The site was officially closed in late 2011 and most patients were sent to a new £20 million build at Stracathro Hospital, (also in Angus)- the Susan Carnegie Centre. Others were placed in the community. Sunnyside was open for 230 years before its closure, and was the oldest psychiatric hospital in Scotland.


First up on the Saturday was Carnegie Villa/House. Originally a private patient villa it was painfully obvious how much better facilities they got. The carpets in this ward were about 2 inch thick.











Once again Northski villa would thwate us but the occupational theory & engineering workshops were surprisingly pleasing.













The mortuary/chapel was annoyingly sealed and we gave the other old block opposite a miss as much as to walk through and pretty much not take a single picture. Onwards to the main block. By this time boards were no longer hanging off windows but rather just ripped off and thrown away. I missed the basement of the main block last time and it was perhaps the most disturbing part of the visit. I've seen an awful lot of bad conditions over the years but nothing as bad as rows of cells in a low ceiling basement pretty much as original as the day the place was built.

















Some more from previous visit: http://www.whateversleft.co.uk/asylums/sunnyside-royal/sunnyside-royal-hospital-montrose and this one: http://www.whateversleft.co.uk/asylums/sunnyside-royal-hospital-montrose-2
 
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Idle Hands

28DL Full Member
28DL Full Member
Lovely report there mate. Nice to see inside Carnegie House as well - I'd heard about that painted ceiling. Shame it was all well secured when I was there. Sad to hear the rest is getting more obviously trashed too... maybe that development will get underway soon :thumb
 

The Lone Ranger

Safety is paramount!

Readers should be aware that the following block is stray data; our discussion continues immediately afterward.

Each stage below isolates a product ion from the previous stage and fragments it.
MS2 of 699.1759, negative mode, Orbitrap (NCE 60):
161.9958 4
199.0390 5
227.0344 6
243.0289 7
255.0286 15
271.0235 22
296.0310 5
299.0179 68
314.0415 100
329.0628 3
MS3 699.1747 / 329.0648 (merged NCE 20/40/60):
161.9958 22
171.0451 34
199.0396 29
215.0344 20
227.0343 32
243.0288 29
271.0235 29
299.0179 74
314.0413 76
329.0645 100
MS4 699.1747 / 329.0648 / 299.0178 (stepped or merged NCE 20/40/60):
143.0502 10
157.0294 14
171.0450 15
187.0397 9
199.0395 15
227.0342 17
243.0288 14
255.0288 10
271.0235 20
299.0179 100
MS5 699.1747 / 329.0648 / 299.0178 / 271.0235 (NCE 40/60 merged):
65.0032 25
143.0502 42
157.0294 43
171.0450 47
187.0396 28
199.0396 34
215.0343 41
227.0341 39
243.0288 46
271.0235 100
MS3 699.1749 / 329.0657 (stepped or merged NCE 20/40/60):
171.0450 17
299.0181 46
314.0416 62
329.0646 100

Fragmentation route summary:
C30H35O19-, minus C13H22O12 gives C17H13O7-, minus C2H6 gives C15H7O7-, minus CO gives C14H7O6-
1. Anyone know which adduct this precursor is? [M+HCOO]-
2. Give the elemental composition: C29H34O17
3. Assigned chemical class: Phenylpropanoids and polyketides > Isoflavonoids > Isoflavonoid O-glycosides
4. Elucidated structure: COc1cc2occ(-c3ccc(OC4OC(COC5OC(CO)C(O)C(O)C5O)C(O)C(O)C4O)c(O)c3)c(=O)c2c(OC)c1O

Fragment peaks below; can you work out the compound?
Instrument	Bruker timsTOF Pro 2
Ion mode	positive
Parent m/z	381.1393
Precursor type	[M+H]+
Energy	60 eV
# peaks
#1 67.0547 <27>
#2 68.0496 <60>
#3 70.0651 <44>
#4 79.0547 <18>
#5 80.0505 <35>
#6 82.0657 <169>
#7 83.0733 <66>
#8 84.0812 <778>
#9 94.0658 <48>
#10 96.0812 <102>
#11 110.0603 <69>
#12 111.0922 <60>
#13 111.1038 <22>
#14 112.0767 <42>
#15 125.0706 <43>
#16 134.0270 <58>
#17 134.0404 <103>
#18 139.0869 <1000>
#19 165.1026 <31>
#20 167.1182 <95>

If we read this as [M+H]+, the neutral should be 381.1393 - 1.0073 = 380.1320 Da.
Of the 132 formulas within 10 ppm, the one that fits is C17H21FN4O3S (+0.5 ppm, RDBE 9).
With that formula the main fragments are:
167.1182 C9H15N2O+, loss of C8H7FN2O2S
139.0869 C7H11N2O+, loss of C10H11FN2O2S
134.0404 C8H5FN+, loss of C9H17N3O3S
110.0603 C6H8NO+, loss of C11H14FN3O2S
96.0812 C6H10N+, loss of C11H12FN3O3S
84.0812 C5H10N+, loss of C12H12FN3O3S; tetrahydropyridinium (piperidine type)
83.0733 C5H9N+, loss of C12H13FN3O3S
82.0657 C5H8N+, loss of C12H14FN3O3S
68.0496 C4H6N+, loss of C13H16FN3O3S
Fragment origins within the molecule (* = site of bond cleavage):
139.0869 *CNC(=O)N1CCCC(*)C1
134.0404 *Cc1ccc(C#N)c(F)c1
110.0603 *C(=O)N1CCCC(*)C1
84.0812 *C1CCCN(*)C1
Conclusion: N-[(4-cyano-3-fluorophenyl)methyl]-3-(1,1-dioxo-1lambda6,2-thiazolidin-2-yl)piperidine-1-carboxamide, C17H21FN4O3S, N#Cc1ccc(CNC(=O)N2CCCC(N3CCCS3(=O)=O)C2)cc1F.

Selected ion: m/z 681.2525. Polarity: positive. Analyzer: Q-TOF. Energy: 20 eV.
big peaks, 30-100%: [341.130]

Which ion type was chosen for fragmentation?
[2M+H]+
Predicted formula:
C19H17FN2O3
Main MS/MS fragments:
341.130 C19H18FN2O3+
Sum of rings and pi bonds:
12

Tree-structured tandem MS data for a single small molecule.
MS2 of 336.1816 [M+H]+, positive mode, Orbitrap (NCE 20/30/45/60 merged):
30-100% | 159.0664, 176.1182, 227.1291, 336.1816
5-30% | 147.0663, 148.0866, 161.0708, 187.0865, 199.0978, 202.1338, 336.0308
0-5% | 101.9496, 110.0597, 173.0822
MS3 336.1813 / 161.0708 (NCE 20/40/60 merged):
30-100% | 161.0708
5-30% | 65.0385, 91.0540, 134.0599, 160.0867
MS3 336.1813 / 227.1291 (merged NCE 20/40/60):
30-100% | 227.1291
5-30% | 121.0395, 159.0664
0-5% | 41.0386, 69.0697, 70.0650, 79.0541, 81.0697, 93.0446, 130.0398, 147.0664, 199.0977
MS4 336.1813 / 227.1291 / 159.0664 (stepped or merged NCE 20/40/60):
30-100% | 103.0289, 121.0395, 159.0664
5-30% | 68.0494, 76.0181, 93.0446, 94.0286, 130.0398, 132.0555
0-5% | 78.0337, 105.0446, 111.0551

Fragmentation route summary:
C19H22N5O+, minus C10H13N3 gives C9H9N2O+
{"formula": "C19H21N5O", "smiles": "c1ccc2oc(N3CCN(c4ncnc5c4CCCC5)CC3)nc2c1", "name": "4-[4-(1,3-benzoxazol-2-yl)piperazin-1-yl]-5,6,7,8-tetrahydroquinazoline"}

Staff member
Moderator
Very nice report, and good to see the places I missed :thumb

It was fairly quiet when I was there, think a fair few of the boards had been replaced since your visit, but it wouldn't surprise me either if it unfortunately spontaneously combusted either!
 

ojay

Admin
Staff member
Admin
Good to see a post from you :P

I know these places are few and far between now in that condition, not really my cup 'o tea as you know, but still good to see documented.

It appears every man and his dog has been flocking here the past few weeks, it won't be long until it's proper wrecked so at least you lot got in for some decent pics before it ends up a burnt out shell/reduced to rubble :thumb
 

tumbles

Trip Hopping
Regular User
Good to see a post from you :P

I know these places are few and far between now in that condition, not really my cup 'o tea as you know, but still good to see documented.

It appears every man and his dog has been flocking here the past few weeks, it won't be long until it's proper wrecked so at least you lot got in for some decent pics before it ends up a burnt out shell/reduced to rubble :thumb
Oi this is my third report this year I’ll have you know ;) I’ve probably got a few others to sort out as well! I’d much rather people put in effort to see here, Stratheden, Craighouse, Whitty or CC rather than pointless fettid pits of doom like Denbigh!

The developers are keen to get started ASAP just waiting for the planning hurdles.
 

tumbles

Trip Hopping
Regular User
Very nice report, and good to see the places I missed :thumb

It was fairly quiet when I was there, think a fair few of the boards had been replaced since your visit, but it wouldn't surprise me either if it unfortunately spontaneously combusted either!
Yep saw a few signs of attempted fires in kitchens. I can’t express how silly it got on the Sunday - should have stood by the access point and sold tickets £5 a pop!